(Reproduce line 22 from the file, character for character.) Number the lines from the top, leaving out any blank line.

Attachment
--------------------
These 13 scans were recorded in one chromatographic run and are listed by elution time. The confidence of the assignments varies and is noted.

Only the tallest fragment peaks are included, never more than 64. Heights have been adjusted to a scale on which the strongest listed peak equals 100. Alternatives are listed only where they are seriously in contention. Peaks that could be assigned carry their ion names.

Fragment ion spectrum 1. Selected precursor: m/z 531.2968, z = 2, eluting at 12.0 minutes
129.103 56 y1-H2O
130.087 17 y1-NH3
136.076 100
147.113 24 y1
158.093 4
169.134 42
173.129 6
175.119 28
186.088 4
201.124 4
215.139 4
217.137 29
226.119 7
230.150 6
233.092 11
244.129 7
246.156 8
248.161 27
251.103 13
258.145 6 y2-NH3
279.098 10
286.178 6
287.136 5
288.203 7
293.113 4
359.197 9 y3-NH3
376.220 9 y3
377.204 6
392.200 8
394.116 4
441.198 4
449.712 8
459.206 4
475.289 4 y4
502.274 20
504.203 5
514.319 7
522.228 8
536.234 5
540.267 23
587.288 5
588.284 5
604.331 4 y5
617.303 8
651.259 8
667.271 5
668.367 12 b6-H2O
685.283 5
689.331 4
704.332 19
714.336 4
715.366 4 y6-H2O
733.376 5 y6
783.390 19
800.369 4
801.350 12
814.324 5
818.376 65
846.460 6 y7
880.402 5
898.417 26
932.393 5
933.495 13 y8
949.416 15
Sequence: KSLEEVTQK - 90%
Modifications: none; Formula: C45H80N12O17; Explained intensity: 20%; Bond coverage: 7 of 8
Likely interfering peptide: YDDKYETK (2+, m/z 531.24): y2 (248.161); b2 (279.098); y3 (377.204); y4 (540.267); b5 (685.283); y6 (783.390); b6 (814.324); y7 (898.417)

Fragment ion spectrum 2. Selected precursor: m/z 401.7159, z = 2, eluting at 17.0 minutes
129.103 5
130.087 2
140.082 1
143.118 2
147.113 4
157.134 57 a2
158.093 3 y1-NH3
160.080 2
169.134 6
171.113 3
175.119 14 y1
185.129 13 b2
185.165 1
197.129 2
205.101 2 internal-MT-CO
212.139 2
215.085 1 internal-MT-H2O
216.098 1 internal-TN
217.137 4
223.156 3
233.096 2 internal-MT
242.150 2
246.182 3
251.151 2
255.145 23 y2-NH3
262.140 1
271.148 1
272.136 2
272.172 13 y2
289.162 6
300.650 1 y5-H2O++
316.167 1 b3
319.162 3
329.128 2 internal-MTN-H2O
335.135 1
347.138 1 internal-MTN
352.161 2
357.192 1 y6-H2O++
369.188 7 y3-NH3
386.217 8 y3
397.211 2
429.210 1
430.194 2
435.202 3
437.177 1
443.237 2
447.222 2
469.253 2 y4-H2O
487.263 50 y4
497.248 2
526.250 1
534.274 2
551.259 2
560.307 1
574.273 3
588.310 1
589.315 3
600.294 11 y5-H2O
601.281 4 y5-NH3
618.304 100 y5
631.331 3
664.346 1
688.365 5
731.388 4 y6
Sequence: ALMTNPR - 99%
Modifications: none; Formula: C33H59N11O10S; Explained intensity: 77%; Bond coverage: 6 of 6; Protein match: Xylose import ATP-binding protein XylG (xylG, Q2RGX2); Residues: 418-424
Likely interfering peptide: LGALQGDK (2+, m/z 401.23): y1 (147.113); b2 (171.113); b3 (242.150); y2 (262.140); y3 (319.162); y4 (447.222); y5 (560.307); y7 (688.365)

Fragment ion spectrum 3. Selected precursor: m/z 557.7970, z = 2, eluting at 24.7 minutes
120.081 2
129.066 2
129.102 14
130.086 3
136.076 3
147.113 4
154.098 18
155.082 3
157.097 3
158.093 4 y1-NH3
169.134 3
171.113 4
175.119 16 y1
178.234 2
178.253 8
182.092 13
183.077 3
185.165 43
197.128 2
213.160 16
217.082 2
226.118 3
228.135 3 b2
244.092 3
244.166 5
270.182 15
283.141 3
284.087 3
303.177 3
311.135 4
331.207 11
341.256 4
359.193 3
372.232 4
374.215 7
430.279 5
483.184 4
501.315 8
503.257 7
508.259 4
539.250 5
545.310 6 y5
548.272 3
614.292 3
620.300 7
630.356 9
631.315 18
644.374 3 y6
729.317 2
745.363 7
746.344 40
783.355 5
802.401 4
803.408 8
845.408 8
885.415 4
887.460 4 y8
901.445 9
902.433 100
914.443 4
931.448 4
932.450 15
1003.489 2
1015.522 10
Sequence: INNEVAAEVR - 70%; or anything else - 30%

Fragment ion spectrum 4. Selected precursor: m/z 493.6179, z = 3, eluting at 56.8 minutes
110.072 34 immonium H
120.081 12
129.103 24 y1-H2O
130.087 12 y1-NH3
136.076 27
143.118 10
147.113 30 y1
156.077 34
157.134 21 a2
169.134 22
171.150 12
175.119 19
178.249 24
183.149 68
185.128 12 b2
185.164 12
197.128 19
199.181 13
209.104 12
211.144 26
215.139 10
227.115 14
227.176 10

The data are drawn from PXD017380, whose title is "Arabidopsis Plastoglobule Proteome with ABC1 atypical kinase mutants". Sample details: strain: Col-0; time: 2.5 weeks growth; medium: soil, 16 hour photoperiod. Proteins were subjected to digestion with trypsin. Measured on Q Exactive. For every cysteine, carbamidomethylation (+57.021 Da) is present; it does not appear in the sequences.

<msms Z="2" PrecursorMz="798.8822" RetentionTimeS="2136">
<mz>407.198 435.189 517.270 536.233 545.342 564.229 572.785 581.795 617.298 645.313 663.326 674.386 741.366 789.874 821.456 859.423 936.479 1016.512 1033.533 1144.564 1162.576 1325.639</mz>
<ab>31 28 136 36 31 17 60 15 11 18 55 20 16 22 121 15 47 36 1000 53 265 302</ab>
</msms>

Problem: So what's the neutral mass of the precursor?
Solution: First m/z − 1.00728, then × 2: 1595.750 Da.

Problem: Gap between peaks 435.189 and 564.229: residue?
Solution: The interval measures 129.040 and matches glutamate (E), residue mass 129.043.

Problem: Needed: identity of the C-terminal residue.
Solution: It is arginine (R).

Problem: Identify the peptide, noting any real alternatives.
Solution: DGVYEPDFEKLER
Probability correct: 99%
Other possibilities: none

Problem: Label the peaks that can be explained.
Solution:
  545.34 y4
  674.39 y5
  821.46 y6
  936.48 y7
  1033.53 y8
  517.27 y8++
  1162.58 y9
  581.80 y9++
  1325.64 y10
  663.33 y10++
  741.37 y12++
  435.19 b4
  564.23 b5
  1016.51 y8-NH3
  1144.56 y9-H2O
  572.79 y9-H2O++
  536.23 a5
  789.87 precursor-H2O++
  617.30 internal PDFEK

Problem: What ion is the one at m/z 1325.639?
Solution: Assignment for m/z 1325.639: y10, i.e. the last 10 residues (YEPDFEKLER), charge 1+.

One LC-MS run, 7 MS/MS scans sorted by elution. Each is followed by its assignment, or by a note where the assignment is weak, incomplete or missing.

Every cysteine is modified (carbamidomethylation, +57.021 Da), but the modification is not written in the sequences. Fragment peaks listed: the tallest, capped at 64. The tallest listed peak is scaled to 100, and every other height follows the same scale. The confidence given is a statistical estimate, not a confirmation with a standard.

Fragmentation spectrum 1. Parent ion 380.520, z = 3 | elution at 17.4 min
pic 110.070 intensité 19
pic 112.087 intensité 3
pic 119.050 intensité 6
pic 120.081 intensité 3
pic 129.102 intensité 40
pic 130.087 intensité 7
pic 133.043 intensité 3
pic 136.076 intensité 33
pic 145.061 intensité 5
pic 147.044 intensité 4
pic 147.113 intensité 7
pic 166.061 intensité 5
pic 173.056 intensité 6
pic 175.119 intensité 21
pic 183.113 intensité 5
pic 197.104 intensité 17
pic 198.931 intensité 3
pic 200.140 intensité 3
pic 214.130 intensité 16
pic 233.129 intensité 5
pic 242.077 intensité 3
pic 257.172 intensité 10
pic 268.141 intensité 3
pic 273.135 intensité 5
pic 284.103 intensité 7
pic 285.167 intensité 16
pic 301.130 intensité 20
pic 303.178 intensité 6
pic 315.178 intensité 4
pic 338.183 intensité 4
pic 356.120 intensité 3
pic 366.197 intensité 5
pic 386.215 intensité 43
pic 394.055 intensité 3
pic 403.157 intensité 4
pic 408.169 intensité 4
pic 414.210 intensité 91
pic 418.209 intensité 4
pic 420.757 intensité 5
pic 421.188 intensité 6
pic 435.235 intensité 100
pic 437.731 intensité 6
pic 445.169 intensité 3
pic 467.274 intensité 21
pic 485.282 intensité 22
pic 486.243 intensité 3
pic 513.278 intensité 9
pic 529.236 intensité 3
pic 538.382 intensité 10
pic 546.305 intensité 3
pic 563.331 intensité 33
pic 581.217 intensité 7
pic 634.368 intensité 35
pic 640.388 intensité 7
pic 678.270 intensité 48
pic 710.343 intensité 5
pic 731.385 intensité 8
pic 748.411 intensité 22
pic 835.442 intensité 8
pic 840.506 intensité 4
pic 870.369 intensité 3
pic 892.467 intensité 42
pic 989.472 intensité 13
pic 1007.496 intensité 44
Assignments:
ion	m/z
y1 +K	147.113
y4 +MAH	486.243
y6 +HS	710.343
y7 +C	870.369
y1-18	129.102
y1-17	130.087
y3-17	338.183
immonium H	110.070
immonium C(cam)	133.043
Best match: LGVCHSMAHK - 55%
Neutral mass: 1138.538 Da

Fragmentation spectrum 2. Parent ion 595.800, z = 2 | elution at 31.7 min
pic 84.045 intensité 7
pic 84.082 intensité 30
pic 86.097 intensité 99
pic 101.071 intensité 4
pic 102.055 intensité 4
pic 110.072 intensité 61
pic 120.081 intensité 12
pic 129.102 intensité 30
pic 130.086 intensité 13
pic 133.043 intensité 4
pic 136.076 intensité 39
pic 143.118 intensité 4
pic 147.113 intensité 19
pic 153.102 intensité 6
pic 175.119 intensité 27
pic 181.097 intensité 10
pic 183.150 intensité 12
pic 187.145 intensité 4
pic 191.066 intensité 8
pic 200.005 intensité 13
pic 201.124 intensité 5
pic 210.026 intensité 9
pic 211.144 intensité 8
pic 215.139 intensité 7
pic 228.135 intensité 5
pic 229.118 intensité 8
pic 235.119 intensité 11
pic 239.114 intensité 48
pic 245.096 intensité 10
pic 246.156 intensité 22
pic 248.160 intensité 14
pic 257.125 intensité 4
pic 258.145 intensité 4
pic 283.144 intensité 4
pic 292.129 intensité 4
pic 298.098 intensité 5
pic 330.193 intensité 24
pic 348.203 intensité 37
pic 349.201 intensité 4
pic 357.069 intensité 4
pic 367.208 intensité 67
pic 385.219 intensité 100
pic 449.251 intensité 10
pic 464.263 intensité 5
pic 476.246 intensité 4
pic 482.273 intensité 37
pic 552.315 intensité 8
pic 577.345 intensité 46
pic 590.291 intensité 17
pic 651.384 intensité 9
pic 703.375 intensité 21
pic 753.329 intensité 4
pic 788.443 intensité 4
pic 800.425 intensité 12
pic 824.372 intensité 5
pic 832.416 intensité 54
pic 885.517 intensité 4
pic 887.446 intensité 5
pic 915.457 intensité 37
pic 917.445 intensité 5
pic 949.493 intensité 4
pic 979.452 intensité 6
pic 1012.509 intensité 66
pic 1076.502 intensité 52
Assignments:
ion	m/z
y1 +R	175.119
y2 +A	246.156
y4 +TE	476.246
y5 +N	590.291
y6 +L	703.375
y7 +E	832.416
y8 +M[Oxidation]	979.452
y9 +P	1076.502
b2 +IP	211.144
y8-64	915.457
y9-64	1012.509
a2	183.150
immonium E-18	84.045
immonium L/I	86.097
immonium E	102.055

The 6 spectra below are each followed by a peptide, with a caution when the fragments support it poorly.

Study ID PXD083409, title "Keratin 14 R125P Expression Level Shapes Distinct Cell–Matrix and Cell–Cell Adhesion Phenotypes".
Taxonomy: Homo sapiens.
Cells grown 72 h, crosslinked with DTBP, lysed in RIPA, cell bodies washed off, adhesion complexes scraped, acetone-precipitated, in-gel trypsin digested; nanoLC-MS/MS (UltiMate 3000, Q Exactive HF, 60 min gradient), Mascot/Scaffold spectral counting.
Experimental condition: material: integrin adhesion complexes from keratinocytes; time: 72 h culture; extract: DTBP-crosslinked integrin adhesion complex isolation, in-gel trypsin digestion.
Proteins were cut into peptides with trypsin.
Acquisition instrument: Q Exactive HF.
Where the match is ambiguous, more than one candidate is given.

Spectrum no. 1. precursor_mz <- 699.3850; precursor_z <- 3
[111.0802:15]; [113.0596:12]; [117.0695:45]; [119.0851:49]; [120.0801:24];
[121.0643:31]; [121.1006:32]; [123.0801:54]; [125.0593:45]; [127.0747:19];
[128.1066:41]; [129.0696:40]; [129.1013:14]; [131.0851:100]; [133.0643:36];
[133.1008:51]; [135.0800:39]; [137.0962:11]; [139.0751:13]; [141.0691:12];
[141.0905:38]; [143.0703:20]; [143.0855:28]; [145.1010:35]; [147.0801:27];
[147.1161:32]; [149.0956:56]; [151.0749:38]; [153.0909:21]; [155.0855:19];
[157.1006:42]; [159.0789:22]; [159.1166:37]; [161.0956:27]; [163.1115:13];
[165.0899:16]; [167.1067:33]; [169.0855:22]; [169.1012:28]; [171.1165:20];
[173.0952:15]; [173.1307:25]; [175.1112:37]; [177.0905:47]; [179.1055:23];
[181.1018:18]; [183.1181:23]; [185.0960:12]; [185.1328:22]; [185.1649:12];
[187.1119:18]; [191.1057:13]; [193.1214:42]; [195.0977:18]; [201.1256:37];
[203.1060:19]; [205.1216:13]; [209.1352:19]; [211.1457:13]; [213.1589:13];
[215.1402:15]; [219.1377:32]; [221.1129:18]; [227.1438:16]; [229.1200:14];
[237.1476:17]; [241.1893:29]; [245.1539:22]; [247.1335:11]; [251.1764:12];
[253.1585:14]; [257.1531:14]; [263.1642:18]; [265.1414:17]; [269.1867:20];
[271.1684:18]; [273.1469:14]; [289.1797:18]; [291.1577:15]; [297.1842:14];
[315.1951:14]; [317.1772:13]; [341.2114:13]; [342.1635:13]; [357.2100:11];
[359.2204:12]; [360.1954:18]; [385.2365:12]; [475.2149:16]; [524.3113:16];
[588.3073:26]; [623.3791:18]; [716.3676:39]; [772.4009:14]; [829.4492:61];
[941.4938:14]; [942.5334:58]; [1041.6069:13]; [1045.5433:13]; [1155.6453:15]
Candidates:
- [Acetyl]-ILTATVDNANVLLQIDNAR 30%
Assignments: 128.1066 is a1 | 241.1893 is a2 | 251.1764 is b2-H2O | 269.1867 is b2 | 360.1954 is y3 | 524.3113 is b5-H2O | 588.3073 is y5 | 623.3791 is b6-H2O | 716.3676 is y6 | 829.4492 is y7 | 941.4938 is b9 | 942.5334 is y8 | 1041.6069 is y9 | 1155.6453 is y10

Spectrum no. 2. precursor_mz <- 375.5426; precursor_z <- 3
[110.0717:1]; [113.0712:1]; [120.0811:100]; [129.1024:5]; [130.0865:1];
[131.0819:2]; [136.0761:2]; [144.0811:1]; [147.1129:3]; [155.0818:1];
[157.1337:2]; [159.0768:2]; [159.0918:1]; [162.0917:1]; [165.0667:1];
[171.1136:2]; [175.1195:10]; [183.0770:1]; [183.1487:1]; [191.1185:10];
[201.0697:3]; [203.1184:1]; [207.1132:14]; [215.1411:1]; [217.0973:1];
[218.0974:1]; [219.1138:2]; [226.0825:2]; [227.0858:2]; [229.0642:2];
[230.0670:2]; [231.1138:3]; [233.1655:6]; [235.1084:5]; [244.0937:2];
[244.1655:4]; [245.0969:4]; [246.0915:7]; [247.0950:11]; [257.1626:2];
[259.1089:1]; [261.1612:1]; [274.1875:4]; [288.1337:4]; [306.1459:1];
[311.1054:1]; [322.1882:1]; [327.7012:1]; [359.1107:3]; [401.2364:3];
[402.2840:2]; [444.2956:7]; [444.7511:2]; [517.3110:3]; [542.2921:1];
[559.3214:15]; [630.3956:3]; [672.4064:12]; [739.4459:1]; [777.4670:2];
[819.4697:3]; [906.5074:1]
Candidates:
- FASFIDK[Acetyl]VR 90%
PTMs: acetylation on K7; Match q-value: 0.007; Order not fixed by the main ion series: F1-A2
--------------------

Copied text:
251.103 13